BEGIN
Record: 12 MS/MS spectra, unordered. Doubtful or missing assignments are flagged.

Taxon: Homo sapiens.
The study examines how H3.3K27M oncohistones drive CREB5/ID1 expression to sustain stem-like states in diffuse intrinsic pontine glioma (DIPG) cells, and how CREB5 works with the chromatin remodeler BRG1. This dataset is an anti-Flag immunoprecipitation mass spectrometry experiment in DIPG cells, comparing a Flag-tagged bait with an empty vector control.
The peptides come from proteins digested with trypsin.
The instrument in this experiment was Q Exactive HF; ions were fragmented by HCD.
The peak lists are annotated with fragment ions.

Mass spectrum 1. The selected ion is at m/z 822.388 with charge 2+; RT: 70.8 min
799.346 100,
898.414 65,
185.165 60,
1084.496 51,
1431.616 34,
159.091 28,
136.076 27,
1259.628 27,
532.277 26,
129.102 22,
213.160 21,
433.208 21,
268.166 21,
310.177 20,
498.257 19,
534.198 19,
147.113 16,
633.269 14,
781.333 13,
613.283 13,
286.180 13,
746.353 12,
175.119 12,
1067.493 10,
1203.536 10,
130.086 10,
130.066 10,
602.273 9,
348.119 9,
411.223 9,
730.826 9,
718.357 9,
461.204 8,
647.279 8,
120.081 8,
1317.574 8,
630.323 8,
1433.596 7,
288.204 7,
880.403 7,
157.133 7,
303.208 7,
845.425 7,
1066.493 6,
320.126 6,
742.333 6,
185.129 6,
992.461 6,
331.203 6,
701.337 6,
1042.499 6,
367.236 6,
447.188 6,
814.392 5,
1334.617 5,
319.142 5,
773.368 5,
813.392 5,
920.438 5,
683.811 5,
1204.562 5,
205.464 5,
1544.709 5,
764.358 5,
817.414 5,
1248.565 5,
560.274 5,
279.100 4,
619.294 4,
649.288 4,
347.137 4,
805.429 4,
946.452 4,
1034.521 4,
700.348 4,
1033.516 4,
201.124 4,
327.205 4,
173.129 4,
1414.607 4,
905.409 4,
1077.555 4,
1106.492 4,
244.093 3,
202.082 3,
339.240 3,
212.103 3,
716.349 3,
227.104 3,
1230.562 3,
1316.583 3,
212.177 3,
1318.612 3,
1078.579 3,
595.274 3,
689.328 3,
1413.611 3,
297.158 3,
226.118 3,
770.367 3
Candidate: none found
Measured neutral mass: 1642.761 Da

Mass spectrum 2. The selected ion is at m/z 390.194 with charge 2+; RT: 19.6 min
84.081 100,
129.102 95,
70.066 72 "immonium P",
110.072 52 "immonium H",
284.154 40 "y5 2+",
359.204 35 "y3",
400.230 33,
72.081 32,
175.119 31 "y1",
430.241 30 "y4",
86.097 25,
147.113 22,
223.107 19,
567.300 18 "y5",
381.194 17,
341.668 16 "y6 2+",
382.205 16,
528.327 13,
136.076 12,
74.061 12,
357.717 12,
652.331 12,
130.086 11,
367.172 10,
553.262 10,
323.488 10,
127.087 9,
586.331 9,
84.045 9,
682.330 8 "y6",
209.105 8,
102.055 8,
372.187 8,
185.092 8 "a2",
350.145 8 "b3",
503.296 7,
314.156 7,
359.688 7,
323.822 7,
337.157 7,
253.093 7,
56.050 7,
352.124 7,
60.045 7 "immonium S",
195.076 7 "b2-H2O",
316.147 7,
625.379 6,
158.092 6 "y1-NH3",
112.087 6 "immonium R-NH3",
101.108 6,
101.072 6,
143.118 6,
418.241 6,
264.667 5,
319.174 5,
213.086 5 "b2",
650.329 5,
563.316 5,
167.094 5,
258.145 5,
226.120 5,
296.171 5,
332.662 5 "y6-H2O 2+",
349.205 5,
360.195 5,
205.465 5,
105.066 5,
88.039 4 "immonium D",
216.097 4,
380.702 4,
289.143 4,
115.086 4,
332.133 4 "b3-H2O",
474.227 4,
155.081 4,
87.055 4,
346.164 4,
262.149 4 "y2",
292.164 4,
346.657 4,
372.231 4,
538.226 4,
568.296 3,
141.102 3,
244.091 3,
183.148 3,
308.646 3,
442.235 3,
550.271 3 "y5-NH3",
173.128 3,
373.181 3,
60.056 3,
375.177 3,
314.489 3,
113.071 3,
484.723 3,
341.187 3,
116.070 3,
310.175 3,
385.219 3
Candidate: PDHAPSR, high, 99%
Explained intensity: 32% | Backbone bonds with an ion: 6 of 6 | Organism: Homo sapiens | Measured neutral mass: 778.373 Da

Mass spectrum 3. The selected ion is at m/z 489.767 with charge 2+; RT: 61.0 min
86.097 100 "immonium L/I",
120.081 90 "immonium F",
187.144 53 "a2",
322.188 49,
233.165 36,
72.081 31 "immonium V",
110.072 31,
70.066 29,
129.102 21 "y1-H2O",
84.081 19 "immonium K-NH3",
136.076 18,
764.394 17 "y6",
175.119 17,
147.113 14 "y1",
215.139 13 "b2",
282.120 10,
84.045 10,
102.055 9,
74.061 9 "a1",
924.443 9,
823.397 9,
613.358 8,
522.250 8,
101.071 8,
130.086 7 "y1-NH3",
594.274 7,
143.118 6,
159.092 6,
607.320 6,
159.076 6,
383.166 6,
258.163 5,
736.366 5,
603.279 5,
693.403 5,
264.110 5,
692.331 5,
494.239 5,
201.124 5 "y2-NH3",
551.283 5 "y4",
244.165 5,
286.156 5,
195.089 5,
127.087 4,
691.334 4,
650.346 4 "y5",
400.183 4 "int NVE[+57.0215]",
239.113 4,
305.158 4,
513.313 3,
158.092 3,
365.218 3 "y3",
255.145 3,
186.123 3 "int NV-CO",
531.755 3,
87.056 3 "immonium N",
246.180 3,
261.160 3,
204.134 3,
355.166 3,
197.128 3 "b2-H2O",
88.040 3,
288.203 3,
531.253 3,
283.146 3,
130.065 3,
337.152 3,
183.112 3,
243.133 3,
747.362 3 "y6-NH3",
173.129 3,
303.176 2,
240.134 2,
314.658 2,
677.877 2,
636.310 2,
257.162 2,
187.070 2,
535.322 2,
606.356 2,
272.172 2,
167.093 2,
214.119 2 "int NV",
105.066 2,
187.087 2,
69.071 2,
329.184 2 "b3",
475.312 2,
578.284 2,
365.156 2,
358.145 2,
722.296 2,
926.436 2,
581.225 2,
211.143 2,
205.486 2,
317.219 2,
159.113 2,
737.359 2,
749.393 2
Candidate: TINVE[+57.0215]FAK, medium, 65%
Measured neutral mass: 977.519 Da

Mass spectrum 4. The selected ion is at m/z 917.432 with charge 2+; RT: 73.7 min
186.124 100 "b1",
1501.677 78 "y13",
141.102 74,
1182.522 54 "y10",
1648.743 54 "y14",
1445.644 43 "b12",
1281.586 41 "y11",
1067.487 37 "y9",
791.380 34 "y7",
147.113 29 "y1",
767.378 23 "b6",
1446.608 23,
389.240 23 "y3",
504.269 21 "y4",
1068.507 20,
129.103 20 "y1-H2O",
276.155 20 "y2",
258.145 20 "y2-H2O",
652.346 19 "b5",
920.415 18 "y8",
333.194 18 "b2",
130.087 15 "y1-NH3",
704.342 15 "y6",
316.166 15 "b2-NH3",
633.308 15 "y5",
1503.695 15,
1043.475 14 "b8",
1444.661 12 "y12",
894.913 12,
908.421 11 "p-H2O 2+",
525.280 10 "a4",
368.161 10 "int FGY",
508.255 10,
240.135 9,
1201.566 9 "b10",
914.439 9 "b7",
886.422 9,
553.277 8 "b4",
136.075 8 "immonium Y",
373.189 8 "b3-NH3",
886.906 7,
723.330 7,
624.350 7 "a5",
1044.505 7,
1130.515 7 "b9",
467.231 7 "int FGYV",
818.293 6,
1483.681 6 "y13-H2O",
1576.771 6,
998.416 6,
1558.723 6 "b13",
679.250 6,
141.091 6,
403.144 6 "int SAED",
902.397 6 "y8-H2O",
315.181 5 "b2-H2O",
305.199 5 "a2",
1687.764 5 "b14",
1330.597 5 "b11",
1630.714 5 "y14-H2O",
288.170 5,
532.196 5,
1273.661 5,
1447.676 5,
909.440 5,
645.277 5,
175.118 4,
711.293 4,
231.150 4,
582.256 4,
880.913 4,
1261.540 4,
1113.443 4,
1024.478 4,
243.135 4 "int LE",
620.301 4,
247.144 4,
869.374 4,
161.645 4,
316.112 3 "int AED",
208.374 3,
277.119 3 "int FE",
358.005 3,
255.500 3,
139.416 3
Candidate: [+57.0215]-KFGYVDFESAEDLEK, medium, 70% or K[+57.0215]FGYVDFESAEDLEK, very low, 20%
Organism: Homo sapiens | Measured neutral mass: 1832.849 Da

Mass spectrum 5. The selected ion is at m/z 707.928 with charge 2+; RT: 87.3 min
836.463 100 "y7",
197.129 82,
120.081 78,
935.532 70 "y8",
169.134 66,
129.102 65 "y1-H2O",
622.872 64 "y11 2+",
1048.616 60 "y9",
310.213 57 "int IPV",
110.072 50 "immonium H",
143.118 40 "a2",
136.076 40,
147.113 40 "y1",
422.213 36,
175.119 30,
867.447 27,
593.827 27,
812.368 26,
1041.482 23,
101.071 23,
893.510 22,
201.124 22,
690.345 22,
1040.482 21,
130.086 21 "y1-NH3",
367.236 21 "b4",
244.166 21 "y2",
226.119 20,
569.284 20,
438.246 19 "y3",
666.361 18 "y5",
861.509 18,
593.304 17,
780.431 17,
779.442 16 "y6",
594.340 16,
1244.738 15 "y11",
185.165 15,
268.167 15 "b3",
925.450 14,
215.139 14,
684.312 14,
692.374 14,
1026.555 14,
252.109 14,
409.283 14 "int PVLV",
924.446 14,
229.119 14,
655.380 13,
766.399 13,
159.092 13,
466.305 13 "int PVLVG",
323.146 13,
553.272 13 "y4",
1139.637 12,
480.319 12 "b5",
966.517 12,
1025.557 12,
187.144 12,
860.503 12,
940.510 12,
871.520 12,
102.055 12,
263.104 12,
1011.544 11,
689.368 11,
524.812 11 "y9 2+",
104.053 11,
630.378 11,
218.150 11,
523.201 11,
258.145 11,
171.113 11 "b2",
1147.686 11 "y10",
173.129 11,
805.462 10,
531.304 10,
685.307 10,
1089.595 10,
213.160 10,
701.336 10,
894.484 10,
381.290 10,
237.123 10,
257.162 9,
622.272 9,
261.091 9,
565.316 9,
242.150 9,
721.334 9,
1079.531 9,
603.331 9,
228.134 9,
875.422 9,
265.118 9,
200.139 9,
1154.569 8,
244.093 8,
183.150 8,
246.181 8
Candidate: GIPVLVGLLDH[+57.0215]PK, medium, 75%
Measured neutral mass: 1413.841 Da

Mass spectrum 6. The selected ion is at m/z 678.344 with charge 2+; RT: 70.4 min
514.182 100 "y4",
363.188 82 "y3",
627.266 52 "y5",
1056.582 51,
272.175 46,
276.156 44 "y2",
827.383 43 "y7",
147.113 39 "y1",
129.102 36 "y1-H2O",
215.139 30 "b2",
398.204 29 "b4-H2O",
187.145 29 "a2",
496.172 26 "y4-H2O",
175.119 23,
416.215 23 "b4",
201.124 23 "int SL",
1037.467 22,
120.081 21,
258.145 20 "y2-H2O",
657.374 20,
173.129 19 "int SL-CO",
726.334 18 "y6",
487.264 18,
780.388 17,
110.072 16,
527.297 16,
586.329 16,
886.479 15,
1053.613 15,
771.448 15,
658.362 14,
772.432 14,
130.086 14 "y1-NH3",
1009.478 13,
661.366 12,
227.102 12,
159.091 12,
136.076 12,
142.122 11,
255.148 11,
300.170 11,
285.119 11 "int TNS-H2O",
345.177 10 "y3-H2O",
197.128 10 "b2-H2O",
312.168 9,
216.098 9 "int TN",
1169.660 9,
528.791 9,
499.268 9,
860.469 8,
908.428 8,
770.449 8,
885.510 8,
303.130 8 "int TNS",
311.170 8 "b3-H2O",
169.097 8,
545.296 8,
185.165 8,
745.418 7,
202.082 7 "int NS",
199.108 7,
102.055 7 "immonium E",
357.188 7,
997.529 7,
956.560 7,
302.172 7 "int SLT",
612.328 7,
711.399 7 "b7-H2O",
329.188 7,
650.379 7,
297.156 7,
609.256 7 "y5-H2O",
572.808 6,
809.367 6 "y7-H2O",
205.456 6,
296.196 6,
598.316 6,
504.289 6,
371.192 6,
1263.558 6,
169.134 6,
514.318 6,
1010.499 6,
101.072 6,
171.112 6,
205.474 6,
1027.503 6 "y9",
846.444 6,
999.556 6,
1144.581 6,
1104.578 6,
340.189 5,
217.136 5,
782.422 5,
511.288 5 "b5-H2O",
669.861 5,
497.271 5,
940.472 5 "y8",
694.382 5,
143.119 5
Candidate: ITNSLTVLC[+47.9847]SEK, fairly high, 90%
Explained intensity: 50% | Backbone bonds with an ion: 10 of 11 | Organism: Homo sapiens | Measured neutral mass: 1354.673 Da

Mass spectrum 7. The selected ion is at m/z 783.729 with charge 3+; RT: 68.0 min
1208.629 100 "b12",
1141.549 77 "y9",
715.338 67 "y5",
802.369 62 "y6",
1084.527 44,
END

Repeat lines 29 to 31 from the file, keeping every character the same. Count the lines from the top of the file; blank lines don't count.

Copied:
746.353 12,
175.119 12,
1067.493 10,